The policy framework governing the skill development ecosystem in India includes the Apprentices Act, 1961, the National Skill Policy, and the National Skills Qualification Framework (NSQF).
The Apprenticeship Act of 1961
- Apprenticeship programs in India are governed by The Apprentice Act of 1961 and the Apprenticeship Rules of 1992.
- The Apprentice Training Scheme is implemented by the ministries of Labour and Employment and Human Resource Development.
- The Ministry of Labour and Employment oversees ‘trade apprentices’ through six regional offices. The Ministry of Human Resource Development oversees ‘graduate, technician, and technician (vocational) apprentices’ through four boards located in different cities.
- One of the objectives of apprenticeship was also to ensure that employers get a skilled workforce having adequate exposure to real work environments.
- The Apprentice Protsahan Yojana was also launched to support MSMEs in the manufacturing sector in engaging apprentices. As per the amended Act, the work hours and leave benefits of Apprentices will be at par with the regular workers from the organized sector.
National Skill Policy
The National Policy on Skill Development was first formulated in 2009 to create a skills ecosystem in India. It acts as a guide to formulate strategies by addressing the different challenges in skill development.
The policy aims to provide an umbrella framework for all skill-related activities carried out within the country, to align them to common standards, and link skill activities with demand centers.
The new skills policy also provides details on how skill development efforts across the country can be aligned within the existing institutional arrangements.
The National Skills Qualification Framework
The National Skills Qualifications Framework (NSQF), notified on 27th December 2013, is a competency-based framework that organizes all qualifications according to a series of levels of knowledge, skills, and aptitude.
Presently, more than 100 countries have, or are in the process of developing national qualification frameworks. Under NSQF, the learner can acquire the certification for competency needed at any level through formal, non-formal, or informal learning.
The NSQF is anchored at the National Skill Development Agency (NSDA) and is being implemented through the National Skills Qualifications Committee (NSQC) which comprises all key stakeholders.
The NSQF provides for a five-year implementation schedule and at the end of the fifth year (2018), it shall be mandatory for all training/educational programs/courses to be NSQF compliant, and all training and educational institutions shall define eligibility criteria for admission to various courses in terms of NSQF levels.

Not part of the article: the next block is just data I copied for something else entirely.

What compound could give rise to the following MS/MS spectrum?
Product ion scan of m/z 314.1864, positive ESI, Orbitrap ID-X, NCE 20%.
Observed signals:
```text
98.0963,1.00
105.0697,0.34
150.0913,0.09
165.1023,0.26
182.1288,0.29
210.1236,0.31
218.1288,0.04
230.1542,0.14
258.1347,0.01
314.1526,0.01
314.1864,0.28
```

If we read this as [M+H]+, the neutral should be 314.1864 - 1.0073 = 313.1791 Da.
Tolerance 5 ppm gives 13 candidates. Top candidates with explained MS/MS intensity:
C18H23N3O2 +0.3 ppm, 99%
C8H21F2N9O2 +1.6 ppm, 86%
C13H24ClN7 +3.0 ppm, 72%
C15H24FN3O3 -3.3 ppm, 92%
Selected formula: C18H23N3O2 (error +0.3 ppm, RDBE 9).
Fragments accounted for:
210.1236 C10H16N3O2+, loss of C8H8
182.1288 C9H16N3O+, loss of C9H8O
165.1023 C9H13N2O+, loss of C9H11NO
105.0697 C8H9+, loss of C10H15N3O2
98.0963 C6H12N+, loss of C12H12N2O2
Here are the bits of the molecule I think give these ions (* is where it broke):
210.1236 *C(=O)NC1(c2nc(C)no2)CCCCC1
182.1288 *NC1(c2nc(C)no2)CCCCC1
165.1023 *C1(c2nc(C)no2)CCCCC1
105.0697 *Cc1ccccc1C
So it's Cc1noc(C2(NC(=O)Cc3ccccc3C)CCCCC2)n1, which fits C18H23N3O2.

Nodal bodies for Skill Development in India
Ministry of Skill Development and Entrepreneurship
- The creation of the first-ever separate Ministry of Skill Development and Entrepreneurship was announced by Prime Minister Narendra Modi in June 2014.
- It is conceived to encompass all other ministries to work in a unified way, set common standards, as well as coordinate and streamline the functioning of different organizations working for skill development.
- The Ministry of Human Resource and Development (MHRD) governs the polytechnic institutions offering diploma-level courses in various disciplines such as engineering and technology, pharmacy, architecture, applied arts and crafts, and hotel management.
- MHRD is also involved in the scheme of Apprenticeship Training.
- Apart from this, MHRD has also introduced vocational education from class IX onwards and provides financial assistance for engaging with industry/SSCs for assessment, certification, and training.
- There are 21 Ministries under the central government that is also working for the purpose of skill development.
- There are two approaches that these Ministries have: one approach is setting up training centers of their own for specific sectors (adopted by the Ministry of Labour & Employment, Ministry of Agriculture, Ministry of Health & Family Welfare, etc.). The second approach is in the form of Public Private Partnership (as adopted by the Ministry of Rural Development, Ministry of Women and Child Development, etc.).